Refunds to consumers of bank fraud doing more to stimulate economy than govt. initiatives - says Commie Financial Times

(72 Posts)
ttosca Wed 08-Aug-12 14:52:04

As I've said over and over... the problem with the economy is on the demand side, not the supply side.

Further deregulating businesses will not stimulate the economy, it will make the situation worse, as consumers will be even more insecure about their financial future.

Put real spending money in to people's hands and invest in infrastructure projects instead.

---
Refunds of mis-sold payment protection insurance are doing more to boost Britain’s stuttering economy than government initiatives to stimulate growth, official and bank data show.

The UK’s five biggest banks have set aside almost £9bn to cover claims for selling their customers loan insurance that was either not needed or could not be used, in one of the most costly consumer scandals on record.

www.ft.com/cms/s/0/47b6a6a2-df0f-11e1-97ea-00144feab49a.html#axzz22lrxyjbn

flatpackhamster Wed 08-Aug-12 15:43:31

And as you've been told over and over, borrowing to spend is what got us in this mess. That's all you're advocating, borrow-and-spend. At some point the pretend money merry-go-round will stop, and what happens then?

ttosca Wed 08-Aug-12 16:11:12

Flatpack

And as you've been told over and over, borrowing to spend is what got us in this mess. That's all you're advocating, borrow-and-spend. At some point the pretend money merry-go-round will stop, and what happens then?

And as I've explained over and over, borrowing is not what got in to this mess. It was not public spending which caused the financial crisis. It was the casino gambling of bankers.

No matter how much you try to propagate this fantasy narrative, it will not change the facts that prior to the financial crisis, public spending was not unprecedented and historically low. The deficit increased from 3% to over 11% after the financial crisis and subsequent recession.

The recession caused a loss of tax receipts and increase in welfare spending due to larger unemployment.

You will also find that 'this mess' is a global crisis, hitting almost every developed Western country, whether they ran their budgets in surplus or with a larger deficit than the UK.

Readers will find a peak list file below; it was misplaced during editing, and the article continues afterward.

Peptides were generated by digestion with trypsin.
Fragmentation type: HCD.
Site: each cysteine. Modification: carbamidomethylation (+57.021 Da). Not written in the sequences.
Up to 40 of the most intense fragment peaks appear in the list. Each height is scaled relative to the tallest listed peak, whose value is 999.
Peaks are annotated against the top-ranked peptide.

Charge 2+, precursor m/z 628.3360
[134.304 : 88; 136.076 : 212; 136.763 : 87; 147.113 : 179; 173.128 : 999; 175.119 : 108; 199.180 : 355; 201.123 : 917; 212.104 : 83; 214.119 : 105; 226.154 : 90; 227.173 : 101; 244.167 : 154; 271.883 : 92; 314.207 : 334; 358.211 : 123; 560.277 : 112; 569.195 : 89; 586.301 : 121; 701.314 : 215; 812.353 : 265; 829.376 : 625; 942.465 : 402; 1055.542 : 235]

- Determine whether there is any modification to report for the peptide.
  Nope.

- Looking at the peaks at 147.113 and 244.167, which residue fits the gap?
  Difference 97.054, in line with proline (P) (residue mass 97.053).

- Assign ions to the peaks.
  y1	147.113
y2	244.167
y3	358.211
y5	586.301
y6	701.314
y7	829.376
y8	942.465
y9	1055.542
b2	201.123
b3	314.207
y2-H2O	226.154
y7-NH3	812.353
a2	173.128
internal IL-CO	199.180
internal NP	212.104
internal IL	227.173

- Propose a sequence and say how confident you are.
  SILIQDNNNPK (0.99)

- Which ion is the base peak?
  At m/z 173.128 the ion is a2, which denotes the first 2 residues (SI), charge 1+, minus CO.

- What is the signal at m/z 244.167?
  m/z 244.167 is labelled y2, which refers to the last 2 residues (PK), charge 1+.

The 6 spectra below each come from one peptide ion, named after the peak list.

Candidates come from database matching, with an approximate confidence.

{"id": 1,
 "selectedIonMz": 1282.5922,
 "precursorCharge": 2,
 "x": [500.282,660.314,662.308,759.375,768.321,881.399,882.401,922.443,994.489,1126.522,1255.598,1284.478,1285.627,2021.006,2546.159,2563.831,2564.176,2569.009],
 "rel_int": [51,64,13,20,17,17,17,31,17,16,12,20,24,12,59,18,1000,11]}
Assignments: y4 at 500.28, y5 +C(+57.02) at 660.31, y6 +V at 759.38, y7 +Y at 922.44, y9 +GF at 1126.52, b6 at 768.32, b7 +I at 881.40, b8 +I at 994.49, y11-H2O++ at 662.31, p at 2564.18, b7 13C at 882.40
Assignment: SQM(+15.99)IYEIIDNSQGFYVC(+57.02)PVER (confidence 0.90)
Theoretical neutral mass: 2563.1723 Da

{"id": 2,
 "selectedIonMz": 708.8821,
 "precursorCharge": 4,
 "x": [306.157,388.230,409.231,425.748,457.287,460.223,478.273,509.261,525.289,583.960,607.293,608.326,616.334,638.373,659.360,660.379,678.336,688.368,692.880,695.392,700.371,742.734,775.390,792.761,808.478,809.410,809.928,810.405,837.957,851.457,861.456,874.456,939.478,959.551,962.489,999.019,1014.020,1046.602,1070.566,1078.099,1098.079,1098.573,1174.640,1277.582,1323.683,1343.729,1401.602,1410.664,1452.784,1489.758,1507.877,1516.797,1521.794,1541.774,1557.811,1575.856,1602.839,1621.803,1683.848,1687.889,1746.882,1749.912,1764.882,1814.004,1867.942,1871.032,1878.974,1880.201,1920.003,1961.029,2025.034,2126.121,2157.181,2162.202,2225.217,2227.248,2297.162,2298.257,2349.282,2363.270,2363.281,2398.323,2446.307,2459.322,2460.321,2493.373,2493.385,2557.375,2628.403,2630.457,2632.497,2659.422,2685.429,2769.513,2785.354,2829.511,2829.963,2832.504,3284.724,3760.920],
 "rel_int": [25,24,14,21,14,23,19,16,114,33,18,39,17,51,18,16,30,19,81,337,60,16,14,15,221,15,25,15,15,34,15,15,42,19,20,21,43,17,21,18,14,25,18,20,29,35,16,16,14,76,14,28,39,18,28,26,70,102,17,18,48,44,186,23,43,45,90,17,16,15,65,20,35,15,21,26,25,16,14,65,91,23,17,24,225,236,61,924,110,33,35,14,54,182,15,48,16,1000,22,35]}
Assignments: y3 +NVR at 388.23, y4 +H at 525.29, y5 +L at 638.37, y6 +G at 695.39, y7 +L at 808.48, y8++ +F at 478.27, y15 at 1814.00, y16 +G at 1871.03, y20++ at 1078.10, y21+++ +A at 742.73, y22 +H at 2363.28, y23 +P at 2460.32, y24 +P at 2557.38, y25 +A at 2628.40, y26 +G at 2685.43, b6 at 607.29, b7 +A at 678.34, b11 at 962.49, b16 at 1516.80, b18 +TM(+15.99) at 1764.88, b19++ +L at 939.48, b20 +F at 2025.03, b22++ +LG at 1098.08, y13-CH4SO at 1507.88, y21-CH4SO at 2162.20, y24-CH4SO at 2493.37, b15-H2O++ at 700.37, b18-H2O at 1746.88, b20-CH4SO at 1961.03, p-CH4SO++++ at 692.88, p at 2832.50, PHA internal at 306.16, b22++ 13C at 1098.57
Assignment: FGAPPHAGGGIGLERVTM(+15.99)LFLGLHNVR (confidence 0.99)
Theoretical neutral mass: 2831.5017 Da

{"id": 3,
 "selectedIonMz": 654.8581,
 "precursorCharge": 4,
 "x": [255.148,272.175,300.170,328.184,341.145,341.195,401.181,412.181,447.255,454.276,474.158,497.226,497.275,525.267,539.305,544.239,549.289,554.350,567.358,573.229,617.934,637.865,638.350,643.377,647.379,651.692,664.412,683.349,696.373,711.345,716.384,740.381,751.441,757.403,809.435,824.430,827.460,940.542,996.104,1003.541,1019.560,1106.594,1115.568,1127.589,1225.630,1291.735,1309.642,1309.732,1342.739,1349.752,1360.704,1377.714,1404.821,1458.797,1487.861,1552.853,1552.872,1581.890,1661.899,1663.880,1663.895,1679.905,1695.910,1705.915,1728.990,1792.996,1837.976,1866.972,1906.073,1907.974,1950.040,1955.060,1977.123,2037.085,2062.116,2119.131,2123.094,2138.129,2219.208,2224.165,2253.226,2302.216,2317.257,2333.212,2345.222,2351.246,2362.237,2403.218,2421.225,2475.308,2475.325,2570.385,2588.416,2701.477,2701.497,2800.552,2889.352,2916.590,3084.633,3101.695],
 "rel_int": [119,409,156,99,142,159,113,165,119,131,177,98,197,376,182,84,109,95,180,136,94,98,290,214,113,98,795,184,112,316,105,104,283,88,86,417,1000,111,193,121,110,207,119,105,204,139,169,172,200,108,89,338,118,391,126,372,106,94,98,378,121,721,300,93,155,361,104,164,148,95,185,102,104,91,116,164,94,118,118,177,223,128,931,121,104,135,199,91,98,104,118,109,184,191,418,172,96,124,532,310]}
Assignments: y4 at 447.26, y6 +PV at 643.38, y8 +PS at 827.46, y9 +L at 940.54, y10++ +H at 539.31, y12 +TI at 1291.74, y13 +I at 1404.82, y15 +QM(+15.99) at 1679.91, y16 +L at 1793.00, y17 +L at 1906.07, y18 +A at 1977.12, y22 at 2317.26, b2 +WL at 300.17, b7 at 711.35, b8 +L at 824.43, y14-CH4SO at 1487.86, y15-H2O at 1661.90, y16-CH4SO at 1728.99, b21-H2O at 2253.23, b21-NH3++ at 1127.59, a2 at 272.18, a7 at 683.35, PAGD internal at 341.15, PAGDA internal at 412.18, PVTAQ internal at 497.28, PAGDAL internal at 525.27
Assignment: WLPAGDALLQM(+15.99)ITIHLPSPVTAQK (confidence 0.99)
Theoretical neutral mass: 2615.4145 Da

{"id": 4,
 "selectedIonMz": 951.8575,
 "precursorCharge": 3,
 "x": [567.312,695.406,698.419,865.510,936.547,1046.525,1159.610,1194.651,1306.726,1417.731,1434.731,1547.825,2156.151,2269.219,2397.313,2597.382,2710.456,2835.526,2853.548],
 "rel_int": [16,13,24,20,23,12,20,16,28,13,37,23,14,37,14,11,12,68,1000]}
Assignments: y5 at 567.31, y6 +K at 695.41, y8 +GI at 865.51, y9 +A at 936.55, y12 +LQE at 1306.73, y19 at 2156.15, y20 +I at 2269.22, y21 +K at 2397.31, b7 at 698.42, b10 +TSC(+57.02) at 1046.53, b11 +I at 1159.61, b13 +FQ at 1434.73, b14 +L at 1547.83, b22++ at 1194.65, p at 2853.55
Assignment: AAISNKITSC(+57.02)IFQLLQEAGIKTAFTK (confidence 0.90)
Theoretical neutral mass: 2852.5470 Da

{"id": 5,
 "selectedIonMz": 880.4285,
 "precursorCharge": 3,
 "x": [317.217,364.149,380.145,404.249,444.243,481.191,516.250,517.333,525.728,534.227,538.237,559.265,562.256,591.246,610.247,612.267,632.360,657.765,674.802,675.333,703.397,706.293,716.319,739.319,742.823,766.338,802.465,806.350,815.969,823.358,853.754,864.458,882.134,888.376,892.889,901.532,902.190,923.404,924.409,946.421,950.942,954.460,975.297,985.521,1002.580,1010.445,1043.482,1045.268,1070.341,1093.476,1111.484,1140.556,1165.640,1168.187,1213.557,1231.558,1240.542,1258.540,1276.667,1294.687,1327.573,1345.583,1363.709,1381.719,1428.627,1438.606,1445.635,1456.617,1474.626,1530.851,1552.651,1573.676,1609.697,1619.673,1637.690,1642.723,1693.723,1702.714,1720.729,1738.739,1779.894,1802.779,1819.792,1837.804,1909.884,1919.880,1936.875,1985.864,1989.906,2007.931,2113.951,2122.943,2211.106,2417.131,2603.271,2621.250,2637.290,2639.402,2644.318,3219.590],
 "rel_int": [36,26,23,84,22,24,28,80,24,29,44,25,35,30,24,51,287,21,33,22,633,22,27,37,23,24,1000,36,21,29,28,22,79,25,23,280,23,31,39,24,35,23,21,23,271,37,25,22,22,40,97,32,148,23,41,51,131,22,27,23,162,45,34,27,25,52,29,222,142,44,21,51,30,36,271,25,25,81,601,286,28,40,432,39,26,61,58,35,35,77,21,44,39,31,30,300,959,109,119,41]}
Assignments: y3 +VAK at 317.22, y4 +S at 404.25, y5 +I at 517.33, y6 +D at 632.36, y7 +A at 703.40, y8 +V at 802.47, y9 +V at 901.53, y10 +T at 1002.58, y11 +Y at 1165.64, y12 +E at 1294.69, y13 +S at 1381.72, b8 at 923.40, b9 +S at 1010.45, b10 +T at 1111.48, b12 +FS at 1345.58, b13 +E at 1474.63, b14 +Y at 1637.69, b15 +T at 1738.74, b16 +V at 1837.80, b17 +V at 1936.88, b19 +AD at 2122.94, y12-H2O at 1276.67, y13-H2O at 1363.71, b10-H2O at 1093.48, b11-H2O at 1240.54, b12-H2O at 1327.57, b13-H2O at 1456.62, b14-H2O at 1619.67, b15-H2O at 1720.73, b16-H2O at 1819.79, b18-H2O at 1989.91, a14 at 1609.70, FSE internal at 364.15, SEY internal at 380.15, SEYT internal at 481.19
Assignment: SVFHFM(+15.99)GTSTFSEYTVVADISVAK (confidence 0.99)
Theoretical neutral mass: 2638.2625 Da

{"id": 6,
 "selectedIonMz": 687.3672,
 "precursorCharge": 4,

So you can stop spreading this nonsense that spending too much on schools and hospitals is what caused a global financial meltdown and the worst recession since the 1920s, because it's absurd and not credible in the least bit.

Furthermore, drastically cutting public spending is counter-Keynesian and has been shown not to work in the past. So long as the UK keeps sucking the economy dry, we will remain in a recession.

flatpackhamster Wed 08-Aug-12 16:48:49

ttosca

And as I've explained over and over, borrowing is not what got in to this mess. It was not public spending which caused the financial crisis. It was the casino gambling of bankers.

Who's talking about the financial crisis? I'm talking about the moribund economy.

No matter how much you try to propagate this fantasy narrative, it will not change the facts that prior to the financial crisis, public spending was not unprecedented and historically low. The deficit increased from 3% to over 11% after the financial crisis and subsequent recession.

No it wasn't. Firstly, it was low compared to 1944, when we were engaged in a global war. At no other point in history has our spending been as high.

Secondly, there was heaps of spending off-balance sheet, such as PFI, which is still money we owe but doesn't appear on the books.

Finally, there was also structural deficit, being paid for by borrowing.

The recession caused a loss of tax receipts and increase in welfare spending due to larger unemployment.

Which is manageable within the constraints of a normal, healthy economy not burdened by immense debts, which our economy isn't and hasn't been for decades.

You will also find that 'this mess' is a global crisis, hitting almost every developed Western country, whether they ran their budgets in surplus or with a larger deficit than the UK.

And those nations who haven't overspent are in a better position to recover. The lower your debts, the easier it is to get going again and the higher your growth rate.

Relentless overspending has caused the low growth rates.

So you can stop spreading this nonsense that spending too much on schools and hospitals is what caused a global financial meltdown and the worst recession since the 1920s, because it's absurd and not credible in the least bit.

Furthermore, drastically cutting public spending is counter-Keynesian and has been shown not to work in the past. So long as the UK keeps sucking the economy dry, we will remain in a recession.

Keynesianism doesn't work. It doesn't work because politicians like the bit about spending, but when they're told to stop spending they can't. It's a failed creed, like socialism, and it's long past the time both of them were consigned to the scrapheap where they belong.

CogitoErgOlympics Thu 09-Aug-12 07:20:13

"the problem with the economy is on the demand side"